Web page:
Posted: 11/06/2011

 

Tower Heist

by Elaine Hegwood Bowen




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Tower Heist is a movie about a bunch of working class stiffs who had just had enough, when a wealthy tenant who lives in the ridiculously luxurious New York apartment building where they all work bilks them out of their money in some kind of fraudulent investment scheme. It’s a nod to the Bernie Madoff pyramid scheme, and none other than Alan Alda plays the obnoxious penthouse owner/Wall Street titan named Arthur Shaw.

I say he plays this role well, because I saw Alda and other cast members in New York a few years back in the play “Glengarry Glen Ross,” and while everyone hung around to sign autographs, he left the theatre quickly after curtain close. He was a notch above the commoners then, and he is pretty arrogant in this role. He looks down on the employees, even though I really believe he thinks he is paying them compliments from time to time.

After a decade of managing the building, Josh, played by Ben Stiller, watches as FBI agents come to arrest Arthur for stealing from his investors and it’s discovered that he invested the employees’ pension funds—one such employee being the doorman Lester, played by Stephen McKinley Henderson, who is just about ready to retire. Eddie Murphy plays Slide, Gabourey Sidibe, plays Odessa, Hollywood veteran Matthew Broderick plays resident accountant Fitzhugh and Casey Affleck is Charlie.

So the gang, led by Josh, decides to steal back what they believe could be nearly $20 million and what they believe is hidden in a safe in Arthur’s apartment. But they aren’t thieves, and, as in Horrible Bosses, they find the black man to help with this ruse. Slide is a character for Murphy that at first seems like it was taken out of the Trading Places playbook, even though his character does get better. I have sat through enough movies with Murphy cussing the same rant, using the “N” word and getting arrested, waiting for anybody to bail him out. But who better to help with a heist than the brother (as far as Hollywood is concerned; and at least in this case, it’s noted that the black man playing the criminal—Murphy—is credited as one of the movie’s producers).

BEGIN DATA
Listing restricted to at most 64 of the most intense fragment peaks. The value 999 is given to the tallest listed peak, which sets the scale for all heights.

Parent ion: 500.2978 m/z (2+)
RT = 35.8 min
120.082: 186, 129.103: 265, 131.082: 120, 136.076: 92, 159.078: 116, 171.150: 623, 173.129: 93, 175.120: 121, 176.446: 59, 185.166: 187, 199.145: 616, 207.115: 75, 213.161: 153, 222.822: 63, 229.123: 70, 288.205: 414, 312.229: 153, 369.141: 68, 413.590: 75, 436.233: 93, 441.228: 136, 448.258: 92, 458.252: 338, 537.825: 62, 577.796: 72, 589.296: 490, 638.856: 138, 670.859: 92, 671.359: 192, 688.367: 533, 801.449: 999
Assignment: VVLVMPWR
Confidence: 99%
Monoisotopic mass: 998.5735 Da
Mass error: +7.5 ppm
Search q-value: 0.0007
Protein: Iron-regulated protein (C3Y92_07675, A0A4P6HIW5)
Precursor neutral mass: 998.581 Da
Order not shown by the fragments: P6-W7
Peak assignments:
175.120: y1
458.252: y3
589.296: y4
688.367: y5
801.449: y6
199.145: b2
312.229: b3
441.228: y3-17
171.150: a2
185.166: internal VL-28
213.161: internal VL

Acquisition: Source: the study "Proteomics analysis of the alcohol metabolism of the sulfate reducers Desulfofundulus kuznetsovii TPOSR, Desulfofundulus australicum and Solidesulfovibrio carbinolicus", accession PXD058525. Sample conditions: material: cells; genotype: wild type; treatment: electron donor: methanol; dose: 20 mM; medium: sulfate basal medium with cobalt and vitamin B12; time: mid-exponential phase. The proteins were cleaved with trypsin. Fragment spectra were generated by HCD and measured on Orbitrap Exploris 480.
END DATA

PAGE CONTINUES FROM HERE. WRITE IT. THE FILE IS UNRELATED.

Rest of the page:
But after grooming the crew and after some well-laid plans, Slide betrays them and attempts to steal the money himself. However, he’s disarmed and Odessa—who plays a Jamaican housekeeper, one action away from deportation—carries on with her job as the safecracker. It turns out that her father is a locksmith. But Slide’s betrayal shouldn’t come as a surprise, and he reminds them that he’s a thief and he would just as soon steal from them—or steal their plans from right under their eyes.

But even with Odessa’s expertise, plans still are off kilter, and the employees find no money in the safe; but they do figure out that Arthur must have hidden the money in his vintage, red Ferrari, once owned by the legendary Steve McQueen. They are on the money, literally, as they discover that the cash isn’t in the car, but that the car is made of solid gold. Now, they are charged with trying to get the car from the Penthouse, before the FBI and Arthur return home.

Tower Heist is funny movie, and I loved watching Odessa, Slide and Lester, three notable actors—even though Lester is more easily known for his stage work, most recently as Jim Bono in the Broadway revival of August Wilson’s “Fences,” which starred Denzel Washington and Viola Davis. Sidibe is coming into her own as an actress, getting many roles in which she’s been able to break out from the depressive “Precious,” as her role in Tower Heist requires her to speak with a West Indian accent, which she delivers perfectly.


Elaine Hegwood Bowen is an editor, writer and film critic in Chicago, who also serves as a news editor for FilmMonthly.com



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